(This story was updated with information from Auxly about the number of job losses.)
Toronto-based Auxly Cannabis is the latest Canadian cannabis company to take a critical look at its international footprint.
Auxly “has chosen not to proceed with planting for the 2020-2021 growing season nor with the development of extraction capabilities with a view to reducing headcount and keeping operating expenditures to a minimum,” it said in a press release updating shareholders on its Uruguayan subsidiary.
The job cuts will impact about a dozen people, the company said in a statement to Marijuana Business Daily.
Auxly cited “the slower than anticipated pace of cannabis-specific regulatory development in Latin America and, consequently, the slower development of viable near-term commercial channels in the region.”
Slow regulatory development has often been cited as an excuse by Canadian cannabis producers for their poor financial performance overseas.
Oftentimes, however, those firms have grown their international asset base too fast, without a clear picture of the near-term revenue opportunities in those markets.
Auxly expects to save about 7 million Canadian dollars ($5.1 million) annually from its Uruguay cutbacks, which it plans to redirect into the Canadian market “with a view to driving more immediate revenue,” according to the press release.
Auxly said Inverell completed its 2019-2020 harvest, resulting in about 43,000 kilograms (95,000 lbs) of packed hemp biomass.
“Auxly will maintain the optionality Inverell provides and continue to monitor the regulatory landscape in LATAM, while exploring extraction opportunities as well as sales channel opportunities for the current stored biomass into legally permissible jurisdictions,” the release stated.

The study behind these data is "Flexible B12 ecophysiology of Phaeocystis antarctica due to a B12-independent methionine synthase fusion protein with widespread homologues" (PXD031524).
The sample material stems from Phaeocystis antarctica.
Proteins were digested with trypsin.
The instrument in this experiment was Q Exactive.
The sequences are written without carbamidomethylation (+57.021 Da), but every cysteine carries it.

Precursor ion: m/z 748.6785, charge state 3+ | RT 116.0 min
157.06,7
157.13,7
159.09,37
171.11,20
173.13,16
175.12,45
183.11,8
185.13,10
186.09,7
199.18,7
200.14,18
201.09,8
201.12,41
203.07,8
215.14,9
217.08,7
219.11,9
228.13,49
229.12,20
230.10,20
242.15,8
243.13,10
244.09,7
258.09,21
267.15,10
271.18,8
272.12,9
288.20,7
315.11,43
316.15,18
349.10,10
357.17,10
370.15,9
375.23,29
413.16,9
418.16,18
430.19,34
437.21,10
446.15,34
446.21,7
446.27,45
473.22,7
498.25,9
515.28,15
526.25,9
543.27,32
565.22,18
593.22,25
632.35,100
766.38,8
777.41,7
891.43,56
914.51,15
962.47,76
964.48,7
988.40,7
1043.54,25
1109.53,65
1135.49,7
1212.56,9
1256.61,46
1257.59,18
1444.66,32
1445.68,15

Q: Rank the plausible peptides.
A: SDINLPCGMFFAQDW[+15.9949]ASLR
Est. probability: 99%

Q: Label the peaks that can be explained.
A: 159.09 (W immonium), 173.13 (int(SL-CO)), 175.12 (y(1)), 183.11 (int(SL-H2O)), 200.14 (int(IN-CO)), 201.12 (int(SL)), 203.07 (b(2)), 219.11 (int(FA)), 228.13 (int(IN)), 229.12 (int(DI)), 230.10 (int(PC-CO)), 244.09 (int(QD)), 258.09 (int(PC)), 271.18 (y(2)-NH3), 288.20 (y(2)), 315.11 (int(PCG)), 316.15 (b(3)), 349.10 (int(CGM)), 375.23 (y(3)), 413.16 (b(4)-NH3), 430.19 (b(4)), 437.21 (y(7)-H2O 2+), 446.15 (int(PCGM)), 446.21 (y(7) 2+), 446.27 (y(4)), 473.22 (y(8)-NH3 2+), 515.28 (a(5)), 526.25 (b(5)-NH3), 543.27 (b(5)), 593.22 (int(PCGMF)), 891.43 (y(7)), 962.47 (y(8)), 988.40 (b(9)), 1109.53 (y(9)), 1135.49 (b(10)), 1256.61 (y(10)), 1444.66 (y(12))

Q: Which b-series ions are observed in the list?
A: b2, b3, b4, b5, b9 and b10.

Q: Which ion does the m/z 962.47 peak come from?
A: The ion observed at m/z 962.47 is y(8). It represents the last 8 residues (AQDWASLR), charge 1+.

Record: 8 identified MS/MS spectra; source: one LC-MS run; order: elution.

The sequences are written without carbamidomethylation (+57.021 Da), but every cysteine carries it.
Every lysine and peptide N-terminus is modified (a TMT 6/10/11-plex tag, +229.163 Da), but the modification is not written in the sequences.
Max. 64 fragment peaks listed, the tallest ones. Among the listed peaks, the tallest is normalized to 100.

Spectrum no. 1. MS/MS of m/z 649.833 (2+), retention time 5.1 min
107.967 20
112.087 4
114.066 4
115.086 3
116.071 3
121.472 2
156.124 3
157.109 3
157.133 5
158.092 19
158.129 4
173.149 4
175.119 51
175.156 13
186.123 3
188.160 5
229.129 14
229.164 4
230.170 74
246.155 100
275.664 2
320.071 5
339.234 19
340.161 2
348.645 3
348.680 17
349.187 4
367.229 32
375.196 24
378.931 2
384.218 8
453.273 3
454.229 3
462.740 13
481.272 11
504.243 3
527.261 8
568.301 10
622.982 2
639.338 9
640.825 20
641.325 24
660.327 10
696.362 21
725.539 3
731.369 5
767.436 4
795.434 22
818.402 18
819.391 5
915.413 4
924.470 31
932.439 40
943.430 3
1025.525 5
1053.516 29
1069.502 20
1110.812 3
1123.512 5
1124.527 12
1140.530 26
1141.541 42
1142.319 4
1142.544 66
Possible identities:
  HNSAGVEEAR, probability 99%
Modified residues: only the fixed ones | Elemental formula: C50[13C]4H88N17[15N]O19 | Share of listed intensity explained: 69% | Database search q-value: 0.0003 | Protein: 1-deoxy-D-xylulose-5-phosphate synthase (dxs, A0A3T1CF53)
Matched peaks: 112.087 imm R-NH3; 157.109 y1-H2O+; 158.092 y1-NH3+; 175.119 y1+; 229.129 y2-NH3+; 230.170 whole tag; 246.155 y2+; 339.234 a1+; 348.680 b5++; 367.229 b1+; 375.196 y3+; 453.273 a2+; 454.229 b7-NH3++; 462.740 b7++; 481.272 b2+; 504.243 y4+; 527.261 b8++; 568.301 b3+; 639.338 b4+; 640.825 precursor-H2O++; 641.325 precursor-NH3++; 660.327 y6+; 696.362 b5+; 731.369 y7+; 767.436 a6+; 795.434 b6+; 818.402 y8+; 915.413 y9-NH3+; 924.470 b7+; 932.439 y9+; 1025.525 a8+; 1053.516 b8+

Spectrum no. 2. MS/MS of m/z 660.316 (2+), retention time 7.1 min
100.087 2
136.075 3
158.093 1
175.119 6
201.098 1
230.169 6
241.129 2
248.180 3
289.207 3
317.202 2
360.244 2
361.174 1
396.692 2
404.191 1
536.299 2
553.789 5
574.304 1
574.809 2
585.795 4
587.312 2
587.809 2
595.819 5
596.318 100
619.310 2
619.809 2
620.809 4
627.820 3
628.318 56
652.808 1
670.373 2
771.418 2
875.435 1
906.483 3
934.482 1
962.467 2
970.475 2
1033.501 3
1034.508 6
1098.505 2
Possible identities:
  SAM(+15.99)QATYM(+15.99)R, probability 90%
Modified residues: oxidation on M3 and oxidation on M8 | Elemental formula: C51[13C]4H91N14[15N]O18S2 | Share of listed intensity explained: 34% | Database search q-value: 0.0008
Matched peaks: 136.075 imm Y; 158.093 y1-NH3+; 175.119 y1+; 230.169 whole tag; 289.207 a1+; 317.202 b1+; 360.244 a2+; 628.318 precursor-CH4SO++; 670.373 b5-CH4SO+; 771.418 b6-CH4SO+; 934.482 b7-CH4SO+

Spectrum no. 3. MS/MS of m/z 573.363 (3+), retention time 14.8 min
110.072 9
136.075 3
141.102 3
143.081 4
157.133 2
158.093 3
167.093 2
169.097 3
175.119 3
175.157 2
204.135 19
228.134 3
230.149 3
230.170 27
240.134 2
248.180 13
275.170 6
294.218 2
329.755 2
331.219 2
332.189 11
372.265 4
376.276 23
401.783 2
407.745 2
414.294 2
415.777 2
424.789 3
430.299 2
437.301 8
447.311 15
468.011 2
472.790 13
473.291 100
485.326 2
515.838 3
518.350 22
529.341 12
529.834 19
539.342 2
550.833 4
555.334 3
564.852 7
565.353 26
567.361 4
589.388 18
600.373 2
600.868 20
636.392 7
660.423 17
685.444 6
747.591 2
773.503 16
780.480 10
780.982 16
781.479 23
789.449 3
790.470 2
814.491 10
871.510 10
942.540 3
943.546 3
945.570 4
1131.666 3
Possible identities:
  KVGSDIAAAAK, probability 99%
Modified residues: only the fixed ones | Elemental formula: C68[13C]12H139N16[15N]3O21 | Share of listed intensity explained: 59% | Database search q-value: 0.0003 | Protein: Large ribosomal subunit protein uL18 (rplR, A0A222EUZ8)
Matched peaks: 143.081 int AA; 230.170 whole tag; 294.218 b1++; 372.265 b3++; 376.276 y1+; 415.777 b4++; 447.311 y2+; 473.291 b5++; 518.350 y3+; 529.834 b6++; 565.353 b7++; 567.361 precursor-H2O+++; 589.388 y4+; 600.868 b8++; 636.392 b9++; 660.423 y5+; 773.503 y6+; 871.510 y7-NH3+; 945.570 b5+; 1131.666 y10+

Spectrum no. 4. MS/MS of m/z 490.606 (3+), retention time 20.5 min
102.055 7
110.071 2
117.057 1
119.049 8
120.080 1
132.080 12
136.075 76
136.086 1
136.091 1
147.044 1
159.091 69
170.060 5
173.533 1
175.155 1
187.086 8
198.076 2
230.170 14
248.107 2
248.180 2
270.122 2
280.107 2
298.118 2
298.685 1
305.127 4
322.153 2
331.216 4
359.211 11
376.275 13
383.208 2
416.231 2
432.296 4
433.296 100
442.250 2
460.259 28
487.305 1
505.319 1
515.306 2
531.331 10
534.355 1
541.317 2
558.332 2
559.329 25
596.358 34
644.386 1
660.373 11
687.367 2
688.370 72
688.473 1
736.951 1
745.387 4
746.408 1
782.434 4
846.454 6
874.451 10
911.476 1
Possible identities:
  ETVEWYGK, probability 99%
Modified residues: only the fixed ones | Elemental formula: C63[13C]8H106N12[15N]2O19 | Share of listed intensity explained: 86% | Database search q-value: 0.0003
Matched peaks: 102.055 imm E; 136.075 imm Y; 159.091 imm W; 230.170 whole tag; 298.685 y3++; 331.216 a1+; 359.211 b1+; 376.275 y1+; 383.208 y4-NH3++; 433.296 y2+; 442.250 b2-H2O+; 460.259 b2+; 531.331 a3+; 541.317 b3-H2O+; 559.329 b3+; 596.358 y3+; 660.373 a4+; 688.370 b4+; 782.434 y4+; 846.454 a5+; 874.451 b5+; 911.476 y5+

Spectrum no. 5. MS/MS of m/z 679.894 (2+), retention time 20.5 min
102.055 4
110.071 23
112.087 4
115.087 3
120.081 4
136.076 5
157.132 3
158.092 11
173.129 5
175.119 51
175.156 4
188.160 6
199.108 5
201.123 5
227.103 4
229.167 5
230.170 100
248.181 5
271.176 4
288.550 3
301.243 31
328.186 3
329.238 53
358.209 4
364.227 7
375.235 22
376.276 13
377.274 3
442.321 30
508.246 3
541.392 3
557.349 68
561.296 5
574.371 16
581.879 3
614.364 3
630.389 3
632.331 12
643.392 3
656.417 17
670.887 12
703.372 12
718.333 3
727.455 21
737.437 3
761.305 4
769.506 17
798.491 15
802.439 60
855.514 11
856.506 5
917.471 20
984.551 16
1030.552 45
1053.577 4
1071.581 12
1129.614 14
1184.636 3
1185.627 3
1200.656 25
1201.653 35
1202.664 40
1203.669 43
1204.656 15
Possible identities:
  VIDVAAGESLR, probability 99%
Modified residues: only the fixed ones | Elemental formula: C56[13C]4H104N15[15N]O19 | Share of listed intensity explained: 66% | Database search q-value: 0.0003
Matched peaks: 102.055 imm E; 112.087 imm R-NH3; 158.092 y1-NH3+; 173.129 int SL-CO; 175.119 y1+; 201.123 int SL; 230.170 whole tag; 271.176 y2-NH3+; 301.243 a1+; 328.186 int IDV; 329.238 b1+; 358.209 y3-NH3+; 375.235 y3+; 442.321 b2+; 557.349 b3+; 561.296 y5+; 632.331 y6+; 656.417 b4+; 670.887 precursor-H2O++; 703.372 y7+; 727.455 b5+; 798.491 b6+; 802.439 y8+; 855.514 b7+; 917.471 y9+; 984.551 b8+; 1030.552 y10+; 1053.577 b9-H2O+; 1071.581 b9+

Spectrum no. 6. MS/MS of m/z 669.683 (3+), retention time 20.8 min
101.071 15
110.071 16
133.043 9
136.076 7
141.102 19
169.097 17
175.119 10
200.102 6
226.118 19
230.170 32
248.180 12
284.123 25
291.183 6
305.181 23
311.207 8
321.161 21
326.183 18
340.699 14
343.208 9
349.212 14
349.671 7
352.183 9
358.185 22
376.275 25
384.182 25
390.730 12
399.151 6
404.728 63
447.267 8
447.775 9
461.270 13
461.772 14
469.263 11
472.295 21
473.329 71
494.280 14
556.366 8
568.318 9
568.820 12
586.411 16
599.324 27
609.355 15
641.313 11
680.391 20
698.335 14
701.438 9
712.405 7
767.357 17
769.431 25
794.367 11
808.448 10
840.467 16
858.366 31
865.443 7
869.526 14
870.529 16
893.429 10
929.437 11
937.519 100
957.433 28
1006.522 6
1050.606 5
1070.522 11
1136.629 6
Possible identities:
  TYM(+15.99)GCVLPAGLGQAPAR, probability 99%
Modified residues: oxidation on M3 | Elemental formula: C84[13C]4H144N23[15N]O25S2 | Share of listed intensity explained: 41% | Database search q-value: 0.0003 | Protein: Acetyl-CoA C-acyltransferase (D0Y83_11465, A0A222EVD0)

“A few” jobs will be maintained for that purpose, the company said in its statement to MJBizDaily.
Auxly is powering ahead with its joint-venture Sunens Farms in Leamington, Ontario.
The Toronto company said the first phase of the joint-venture secured a standard cultivation license.
The licensed area amounts to 360,000 square feet of cultivation, processing and storage space.
Future phases could increase that to 1.1 million square feet.
That move comes as Canadian producers are cutting back on greenhouse capacity amid an industry wide glut in production.
Auxy also said its large-scale outdoor project in Hortonville, Nova Scotia secured a standard cultivation licence.
But the company will not commence cultivation this planting season “given timing for the optimal outdoor planting season and the operational challenges posed by COVID-19.”
In the same press release, Auxly said it is ceasing cultivation at its Kolab Project Inc. facility in Carleton Place, Ontario.
Kolab’s operations will be focused on preroll manufacturing and innovation.
Shares of Auxly Cannabis Group are traded on the TSX Venture Exchange as XLY.